Attorneys file for mistrial in Agriprocessors executive's case
By JENS MANUEL KROGSTAD • Waterloo-Cedar Falls Courier
SIOUX FALLS, S.D. --- Attorneys of former Agriprocessors executive Sholom Rubashkin filed a motion for a mistrial this morning after a key government witness divulged details of illegal immigrants working at the company.
Defense lawyer Guy Cook said by allowing the court to allow so much testimony about the alleged hiring and harboring of illegal immigrants at the Northeast Iowa kosher meat plant, the bank fraud case currently on trial would suffer from a "death by a thousand cuts."
Defense attorneys took exception to the amount of details allowed, because U.S. District Judge Linda Reade had split the trial into two parts.
Rubashkin is on trial for 91 fraud charges, which will be followed by a separate trial on 72 immigration charges. As part of the fraud charges, the government alleges Rubashkin lied to the plant's bank by failing to mention the company had illegal immigrants on staff.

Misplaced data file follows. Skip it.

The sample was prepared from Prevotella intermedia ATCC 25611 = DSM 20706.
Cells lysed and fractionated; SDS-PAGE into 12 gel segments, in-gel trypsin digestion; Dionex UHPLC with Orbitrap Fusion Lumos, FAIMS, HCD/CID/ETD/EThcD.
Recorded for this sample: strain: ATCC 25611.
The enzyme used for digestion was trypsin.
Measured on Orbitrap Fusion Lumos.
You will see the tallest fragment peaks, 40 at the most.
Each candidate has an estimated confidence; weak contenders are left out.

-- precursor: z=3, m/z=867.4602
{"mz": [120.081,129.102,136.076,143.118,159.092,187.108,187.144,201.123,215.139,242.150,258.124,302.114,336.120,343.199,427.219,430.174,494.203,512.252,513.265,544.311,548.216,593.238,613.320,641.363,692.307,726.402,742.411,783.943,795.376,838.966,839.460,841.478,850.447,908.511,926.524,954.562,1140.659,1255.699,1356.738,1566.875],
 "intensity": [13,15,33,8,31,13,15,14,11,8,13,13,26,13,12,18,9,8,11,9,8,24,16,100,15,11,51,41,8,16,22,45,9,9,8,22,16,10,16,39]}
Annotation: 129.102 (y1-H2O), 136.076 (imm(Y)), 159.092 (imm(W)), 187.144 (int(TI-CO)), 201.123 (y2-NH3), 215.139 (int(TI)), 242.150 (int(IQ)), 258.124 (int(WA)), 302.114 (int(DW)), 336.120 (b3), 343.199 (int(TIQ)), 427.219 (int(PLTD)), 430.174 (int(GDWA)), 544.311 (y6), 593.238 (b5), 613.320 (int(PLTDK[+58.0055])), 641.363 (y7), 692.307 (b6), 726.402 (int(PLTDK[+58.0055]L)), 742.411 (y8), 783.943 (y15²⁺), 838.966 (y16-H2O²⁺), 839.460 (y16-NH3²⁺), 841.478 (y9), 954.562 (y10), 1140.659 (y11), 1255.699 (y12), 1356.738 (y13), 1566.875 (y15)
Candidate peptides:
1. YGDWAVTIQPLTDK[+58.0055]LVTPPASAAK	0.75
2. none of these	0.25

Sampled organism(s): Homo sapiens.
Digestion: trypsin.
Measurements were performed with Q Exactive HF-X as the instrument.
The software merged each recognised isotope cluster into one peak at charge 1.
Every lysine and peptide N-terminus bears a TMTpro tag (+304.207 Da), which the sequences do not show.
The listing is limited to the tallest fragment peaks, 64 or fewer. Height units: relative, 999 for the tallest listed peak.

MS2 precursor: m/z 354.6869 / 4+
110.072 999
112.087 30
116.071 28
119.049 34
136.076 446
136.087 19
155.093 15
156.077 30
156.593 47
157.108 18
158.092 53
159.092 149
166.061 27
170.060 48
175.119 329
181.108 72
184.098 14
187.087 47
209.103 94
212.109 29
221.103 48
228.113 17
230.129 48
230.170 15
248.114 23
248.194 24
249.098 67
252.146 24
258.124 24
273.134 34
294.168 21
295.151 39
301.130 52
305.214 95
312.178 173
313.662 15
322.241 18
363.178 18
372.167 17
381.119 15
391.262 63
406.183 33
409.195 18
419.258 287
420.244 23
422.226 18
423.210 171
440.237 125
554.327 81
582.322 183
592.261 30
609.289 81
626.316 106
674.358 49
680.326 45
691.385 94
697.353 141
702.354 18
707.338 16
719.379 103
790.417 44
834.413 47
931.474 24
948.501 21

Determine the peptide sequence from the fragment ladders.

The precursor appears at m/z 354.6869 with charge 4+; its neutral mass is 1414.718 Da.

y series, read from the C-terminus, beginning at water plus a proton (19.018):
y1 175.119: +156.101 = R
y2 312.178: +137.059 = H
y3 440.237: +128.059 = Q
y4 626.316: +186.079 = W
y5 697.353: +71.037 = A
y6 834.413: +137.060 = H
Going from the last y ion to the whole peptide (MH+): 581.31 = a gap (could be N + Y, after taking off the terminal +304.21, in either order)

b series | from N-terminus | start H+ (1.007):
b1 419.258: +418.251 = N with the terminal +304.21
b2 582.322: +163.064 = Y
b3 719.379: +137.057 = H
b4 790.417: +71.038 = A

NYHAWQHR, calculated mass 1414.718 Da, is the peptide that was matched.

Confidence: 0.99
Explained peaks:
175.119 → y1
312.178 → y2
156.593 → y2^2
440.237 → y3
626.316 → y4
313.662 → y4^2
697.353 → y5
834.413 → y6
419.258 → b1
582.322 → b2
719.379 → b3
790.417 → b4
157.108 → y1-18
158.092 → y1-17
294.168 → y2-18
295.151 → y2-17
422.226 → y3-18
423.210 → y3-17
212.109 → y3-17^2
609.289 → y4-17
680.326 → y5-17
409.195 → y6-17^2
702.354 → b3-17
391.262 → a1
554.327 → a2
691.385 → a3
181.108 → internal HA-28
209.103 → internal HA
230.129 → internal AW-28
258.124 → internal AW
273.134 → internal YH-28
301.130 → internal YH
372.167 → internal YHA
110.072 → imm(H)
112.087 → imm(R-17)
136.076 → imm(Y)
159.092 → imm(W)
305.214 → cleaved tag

In her decision, Reade said to allow all charges at once could unfairly prejudice the jury, allowing evidence for one group of charges to be applied to others. Reade also said she expected it to be difficult for a jury to compartmentalize damaging information.
The development had a visible effect on Rubashkin, who managed a few brief smiles with his attorneys when not taking notes.
On Tuesday, former human resources manager Elizabeth Billmeyer testified in detail that Rubashkin, a former plant executive, knew of illegal immigrants working at the plant for several years but did nothing.
The government presented evidence the company received no-match letters from the government --- notification its employees did not have matching Social Security numbers --- for several hundred employees, as well as a sharply worded e-mail from Billmeyer warning Rubashkin that people could go to jail if nothing was done.
On cross-examination today, defense attorney F. Montgomery Brown sought to blame Billmeyer for the failure to discover illegal immigrant applicants.
Brown also presented several strongly worded e-mails to other plant managers, in addition to the one she sent Rubashkin.
The human resources manager, when pressed, agreed with Brown's assessment that she had "a little bit of a temper," was "a little exciteable," and was "prone to drama."